From 1st to 5th July 2019 the annual Cyber Security Summer School (C3S), which was organized by the Institute of Computer Science, took place in Voore, Estonia. The topic of the C3S was “Blockchain: Applications and Security”. The main objective included an introduction of the key concepts, principles and techniques on the blockchain technology, their domain applications and programs, and blockchain technology impact on digital transformation.
The main topic was divided into three sub-topics:
Topic 1: Legal and economic considerations using blockchain technology;
Topic 2: Applications for blockchain;
Topic 3: Blockchain and cryptography.
The first topic (Legal and economic considerations using blockchain technology) was covered by three invited speakers. Ivo Lõhmus (Guardtime, Estonia) gave a talk on solving the trust problems with blockchain technology in the real world. He illustrated how to build trustworthy systems using the blockchain consensus and immutability principles. In the next talk by Kristo Vaher (Ministry of Economic Affairs and Communications, Estonia), the application of the blockchain technology in the e-Government was illustrated. Mr. Vaher demonstrated in his presentation how to automate everyday routines using the blockchain technology. The final presenter – Anna-Maria Osula (Tallinn University of Technology / Guardtime, Estonia) – challenged the audience by asking a question whether it is possible to apply the principles of the generic data protection regulation for the data stored in the blockchain. The discussion was centered around the challenges to determine controller and processor, to satisfy the right to be forgotten principle and to processing of the personal data.
The second topic – “Application for blockchains” – was also covered by three invited speakers. Prof. Michael Henke (Technical University Dortmund, Germany) discussed the application of the blockchain and especially the principles of the smart contracts in the supply chain management. Next, Claudia Di Ciccio (Vienna University of Economics and Business, Austria) discussed the principles of the workflows and how the blockchain technology could support tracking of the business activities. Sadly, the third and final speaker, Xiwei Xu (CSIRO, Australia) was unable to attend the C3S, but she provided the presentation slides and a video presentation to cover the topic of the design with blockchain. Her presentation was shown during the school and the participants were able to learn about blockchain in software architecture, software connector, blockchain taxonomy, system design process and architecture patterns.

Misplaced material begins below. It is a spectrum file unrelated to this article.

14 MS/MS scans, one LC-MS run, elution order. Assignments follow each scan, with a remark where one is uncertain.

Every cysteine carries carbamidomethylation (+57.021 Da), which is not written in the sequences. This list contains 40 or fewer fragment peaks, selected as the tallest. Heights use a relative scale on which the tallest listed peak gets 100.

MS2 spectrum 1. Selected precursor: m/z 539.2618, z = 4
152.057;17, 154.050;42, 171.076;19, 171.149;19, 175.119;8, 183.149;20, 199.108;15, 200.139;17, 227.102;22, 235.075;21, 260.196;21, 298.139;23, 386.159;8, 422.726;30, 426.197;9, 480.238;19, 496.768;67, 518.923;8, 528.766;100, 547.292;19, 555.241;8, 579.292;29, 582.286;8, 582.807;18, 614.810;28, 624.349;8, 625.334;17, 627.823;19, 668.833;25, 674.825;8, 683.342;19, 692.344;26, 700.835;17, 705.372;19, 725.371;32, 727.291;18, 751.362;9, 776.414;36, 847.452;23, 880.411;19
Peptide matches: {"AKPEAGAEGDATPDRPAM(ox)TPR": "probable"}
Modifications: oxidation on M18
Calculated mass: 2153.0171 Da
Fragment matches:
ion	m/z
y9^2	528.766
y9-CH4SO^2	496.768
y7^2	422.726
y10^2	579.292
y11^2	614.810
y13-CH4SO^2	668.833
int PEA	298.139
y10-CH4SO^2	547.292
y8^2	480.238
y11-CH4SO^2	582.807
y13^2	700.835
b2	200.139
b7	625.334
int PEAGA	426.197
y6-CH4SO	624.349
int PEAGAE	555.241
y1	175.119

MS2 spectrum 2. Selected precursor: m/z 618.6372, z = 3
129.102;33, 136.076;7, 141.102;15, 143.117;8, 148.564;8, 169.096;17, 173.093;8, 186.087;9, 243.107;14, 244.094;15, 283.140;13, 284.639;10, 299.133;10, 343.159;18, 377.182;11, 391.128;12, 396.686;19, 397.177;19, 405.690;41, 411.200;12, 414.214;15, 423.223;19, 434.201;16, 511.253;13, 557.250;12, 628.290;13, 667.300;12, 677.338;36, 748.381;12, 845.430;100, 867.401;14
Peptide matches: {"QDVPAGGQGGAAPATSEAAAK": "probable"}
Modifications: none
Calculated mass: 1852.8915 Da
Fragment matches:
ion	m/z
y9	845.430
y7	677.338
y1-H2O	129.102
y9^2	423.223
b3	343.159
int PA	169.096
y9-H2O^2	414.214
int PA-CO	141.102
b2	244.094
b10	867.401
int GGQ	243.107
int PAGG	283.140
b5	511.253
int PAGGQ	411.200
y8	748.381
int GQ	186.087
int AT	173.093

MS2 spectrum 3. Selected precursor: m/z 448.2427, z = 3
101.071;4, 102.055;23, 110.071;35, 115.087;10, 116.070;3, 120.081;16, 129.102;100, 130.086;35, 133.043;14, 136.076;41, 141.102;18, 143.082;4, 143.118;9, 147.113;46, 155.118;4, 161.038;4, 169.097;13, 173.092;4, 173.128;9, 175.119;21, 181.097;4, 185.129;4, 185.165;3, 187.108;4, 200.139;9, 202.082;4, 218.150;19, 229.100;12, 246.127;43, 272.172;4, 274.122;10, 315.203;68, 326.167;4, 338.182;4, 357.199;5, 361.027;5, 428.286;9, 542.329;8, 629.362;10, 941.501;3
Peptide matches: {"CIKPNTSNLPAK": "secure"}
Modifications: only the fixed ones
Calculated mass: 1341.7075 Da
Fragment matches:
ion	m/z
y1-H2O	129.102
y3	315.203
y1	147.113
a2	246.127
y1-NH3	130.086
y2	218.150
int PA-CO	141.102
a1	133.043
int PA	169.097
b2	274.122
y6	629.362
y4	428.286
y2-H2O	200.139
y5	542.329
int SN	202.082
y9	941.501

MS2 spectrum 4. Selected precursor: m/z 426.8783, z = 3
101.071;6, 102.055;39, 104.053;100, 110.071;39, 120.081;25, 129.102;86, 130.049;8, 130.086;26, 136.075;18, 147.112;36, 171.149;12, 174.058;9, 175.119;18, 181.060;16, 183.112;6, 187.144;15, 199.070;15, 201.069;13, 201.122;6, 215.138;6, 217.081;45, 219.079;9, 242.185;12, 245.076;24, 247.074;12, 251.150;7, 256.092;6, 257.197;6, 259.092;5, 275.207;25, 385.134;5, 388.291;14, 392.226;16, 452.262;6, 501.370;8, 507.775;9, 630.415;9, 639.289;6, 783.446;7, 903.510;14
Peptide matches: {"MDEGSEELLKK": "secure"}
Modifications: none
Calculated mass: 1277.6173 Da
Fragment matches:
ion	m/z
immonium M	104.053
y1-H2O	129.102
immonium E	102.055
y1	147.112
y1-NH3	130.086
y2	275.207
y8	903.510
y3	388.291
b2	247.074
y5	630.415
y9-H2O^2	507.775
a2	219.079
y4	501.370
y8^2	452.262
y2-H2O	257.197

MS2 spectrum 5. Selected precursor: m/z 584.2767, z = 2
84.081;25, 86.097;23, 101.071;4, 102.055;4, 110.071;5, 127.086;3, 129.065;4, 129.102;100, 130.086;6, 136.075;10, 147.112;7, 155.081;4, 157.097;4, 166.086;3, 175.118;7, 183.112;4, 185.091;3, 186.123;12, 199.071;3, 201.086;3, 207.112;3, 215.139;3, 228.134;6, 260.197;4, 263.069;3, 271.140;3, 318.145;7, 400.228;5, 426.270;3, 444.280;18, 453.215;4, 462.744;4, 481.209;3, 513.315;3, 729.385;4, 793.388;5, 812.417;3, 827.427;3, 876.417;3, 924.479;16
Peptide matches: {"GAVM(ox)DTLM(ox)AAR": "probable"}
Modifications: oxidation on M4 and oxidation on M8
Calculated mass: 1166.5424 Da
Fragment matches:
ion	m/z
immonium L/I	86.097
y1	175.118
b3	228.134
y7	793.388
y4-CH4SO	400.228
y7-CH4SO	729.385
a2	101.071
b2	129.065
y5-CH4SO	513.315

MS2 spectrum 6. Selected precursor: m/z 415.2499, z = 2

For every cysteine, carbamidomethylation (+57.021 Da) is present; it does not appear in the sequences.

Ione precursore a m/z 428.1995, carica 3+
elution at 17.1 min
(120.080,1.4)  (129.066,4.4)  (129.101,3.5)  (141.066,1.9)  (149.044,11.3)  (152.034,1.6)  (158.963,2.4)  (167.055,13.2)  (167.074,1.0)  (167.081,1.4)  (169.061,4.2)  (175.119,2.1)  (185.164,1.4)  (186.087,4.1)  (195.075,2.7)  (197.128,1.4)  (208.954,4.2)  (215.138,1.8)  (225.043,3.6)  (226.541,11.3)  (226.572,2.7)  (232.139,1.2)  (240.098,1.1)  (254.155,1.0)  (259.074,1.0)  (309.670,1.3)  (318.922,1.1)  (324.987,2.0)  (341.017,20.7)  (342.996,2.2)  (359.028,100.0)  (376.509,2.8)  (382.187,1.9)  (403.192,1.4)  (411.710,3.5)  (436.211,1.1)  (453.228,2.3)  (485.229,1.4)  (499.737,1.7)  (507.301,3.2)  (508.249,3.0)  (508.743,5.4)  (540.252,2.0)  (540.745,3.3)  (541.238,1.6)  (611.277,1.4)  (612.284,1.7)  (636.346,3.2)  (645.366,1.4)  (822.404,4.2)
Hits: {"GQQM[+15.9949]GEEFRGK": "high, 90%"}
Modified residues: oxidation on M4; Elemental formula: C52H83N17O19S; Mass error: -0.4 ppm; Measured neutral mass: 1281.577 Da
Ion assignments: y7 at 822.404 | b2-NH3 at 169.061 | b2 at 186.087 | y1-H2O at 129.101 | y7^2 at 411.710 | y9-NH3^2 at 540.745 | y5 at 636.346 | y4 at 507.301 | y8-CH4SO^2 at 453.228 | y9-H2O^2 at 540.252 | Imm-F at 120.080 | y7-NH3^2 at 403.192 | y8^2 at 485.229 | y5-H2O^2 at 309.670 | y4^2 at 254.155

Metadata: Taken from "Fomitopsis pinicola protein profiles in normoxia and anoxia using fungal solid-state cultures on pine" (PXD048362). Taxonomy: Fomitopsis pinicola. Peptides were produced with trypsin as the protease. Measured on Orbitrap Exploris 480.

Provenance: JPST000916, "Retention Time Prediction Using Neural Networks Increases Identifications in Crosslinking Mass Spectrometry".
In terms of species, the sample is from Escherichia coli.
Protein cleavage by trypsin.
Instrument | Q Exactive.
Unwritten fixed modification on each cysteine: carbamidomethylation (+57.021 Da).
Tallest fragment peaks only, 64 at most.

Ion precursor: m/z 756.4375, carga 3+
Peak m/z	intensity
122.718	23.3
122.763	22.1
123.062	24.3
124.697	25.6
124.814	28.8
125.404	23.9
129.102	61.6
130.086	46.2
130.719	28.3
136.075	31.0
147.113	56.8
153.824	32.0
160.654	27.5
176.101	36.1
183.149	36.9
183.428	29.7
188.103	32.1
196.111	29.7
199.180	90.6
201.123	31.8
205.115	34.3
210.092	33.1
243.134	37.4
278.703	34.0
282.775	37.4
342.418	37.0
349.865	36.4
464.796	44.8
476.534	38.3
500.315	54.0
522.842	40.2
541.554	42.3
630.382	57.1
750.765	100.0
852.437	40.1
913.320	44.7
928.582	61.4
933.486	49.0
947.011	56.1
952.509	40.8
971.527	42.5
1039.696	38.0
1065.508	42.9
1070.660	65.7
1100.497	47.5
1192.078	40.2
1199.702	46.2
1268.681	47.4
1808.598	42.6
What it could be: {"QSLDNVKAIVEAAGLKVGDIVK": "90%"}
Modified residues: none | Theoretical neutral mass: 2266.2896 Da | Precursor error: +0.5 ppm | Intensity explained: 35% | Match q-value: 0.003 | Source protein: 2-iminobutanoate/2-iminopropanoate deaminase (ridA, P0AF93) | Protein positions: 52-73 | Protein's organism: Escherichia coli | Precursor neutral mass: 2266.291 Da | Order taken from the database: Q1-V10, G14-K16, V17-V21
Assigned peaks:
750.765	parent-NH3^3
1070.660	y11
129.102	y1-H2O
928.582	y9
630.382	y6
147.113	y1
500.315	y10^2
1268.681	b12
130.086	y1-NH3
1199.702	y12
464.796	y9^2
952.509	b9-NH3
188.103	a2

The third topic – “Blockchain and cryptography” – was addressed by four speakers. Firstly, prof. Ahto Buldas illustrated the major differences between the traditional and blockchain-supported payment process. Another talk on the distributed trust (from the point of the cryptocurrency) was continued by Christian Cachin (University of Bern, Switzerland). Furthermore, prof. Dominique Unruh (University of Tartu, Estonia) presented the principles of the hash functions and this discussion was followed by a presentation by Andreas Hülsing (Eindhoven University of Technology), described how blockchain can be used in the post-quantum cryptography.
Each educational seminar was very interactive. The participants were actively asking questions on the mayor principles, blockchain applications, constructions and usage.
The C3S learning activities included attendance of the seminar presentations, a group work session and workshop presentations. The following topics, related to the blockchain application and security were assigned to the seven student groups:
- Enabling SDGs by Minimizing Food Wastage.
- The Creation of an Immutable Smart Contracts.
- Business Value of the Blockchain-Based Applications.
- Security Risk Management with Off-chain Info Injection via Oracles.
- Blockchain and their Impact on Governance and Regulations.
- Data management Risks with the Blockchain: Privacy Risks of Blockchain-Based Healthcare Applications.
- Privacy by Design for Blockchain Applications.
Each group (consisting of 6–7 people) with the help of the 2–4 mentors had to research the given topic, prepare a written report and present their work on the last day of the school.
For the participants, there was also an active social program in place for the entirety of the Summer School. At the beginning of the C3S, students visited the city of Tartu with a guided tour, and on the 3rd of July, a visit to the Estonian National Museum took place. This was followed by a formal reception with dinner, and certificates of appreciation were handed out to presenters and mentors alike. On the second day of the Summer School, an adventure and hiking company “360 degrees” organized a team-building game, which received a positive feedback. Almost every weekday ended with a sauna and the participants had the possibility to socialize.
Every student, who actively participated in the seminars and in the group work session, was awarded a certificate of successfully completing the C3S.
The summer school was organized by the University of Tartu Institute of Computer Science and financed by the Ministry of Education and Research through the IT Academy programme.